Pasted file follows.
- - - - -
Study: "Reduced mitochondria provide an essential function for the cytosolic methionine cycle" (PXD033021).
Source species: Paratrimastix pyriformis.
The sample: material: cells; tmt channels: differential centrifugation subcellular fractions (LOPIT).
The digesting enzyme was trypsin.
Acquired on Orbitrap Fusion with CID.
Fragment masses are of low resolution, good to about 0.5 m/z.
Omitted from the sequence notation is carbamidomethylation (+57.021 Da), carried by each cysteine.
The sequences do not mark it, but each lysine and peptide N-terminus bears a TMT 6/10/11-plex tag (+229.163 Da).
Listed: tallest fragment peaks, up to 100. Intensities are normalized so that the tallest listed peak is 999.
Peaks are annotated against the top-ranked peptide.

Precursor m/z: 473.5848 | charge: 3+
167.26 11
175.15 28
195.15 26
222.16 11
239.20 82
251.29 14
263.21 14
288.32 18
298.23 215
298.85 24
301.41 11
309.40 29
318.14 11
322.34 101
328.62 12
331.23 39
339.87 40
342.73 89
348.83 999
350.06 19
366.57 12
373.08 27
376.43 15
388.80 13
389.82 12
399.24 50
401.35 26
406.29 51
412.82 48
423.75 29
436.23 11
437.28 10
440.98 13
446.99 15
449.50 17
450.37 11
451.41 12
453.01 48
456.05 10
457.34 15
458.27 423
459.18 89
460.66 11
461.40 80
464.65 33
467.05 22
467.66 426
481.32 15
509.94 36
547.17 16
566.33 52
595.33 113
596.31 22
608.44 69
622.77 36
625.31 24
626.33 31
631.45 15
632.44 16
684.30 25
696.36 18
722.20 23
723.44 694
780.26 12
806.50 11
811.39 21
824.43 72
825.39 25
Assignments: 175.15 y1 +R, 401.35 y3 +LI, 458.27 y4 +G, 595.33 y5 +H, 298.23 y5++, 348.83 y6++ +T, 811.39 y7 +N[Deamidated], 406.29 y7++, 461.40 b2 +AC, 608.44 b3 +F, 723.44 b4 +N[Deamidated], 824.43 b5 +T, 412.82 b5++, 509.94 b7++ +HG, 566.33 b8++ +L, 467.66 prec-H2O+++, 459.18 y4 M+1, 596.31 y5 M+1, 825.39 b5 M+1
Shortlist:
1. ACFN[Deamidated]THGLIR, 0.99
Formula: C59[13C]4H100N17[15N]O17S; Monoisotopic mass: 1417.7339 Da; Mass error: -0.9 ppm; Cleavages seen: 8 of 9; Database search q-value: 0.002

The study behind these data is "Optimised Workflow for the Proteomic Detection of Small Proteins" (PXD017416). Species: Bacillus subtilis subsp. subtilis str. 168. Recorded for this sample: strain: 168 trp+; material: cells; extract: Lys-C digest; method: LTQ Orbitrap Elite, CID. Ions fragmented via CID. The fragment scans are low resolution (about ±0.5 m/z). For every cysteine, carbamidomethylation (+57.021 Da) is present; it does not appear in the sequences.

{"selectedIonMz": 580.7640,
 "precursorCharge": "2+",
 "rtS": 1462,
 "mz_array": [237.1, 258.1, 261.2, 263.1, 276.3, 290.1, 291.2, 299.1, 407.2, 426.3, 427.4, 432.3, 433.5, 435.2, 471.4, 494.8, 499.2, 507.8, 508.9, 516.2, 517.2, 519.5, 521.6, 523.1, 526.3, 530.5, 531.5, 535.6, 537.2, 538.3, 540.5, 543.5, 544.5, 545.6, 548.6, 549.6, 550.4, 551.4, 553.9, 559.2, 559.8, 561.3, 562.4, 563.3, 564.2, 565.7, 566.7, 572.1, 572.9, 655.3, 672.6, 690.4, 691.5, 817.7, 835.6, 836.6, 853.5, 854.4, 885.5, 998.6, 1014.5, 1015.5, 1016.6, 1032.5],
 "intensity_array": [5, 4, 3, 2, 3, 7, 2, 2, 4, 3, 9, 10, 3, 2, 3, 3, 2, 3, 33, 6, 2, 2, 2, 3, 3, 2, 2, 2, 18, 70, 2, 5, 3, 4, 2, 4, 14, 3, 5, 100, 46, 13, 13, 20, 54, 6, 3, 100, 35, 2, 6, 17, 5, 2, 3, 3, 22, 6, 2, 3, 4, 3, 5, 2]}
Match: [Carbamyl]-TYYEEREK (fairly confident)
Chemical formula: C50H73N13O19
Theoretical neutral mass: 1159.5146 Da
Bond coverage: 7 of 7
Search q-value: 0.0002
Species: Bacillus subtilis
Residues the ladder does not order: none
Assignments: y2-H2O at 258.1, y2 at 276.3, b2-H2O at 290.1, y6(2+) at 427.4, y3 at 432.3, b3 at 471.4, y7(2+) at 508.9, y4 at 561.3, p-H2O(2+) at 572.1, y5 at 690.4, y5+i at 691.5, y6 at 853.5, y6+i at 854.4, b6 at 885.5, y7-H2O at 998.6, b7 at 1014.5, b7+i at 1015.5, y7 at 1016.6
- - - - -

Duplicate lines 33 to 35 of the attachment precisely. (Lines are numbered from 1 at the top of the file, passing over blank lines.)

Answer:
373.08 27
376.43 15
388.80 13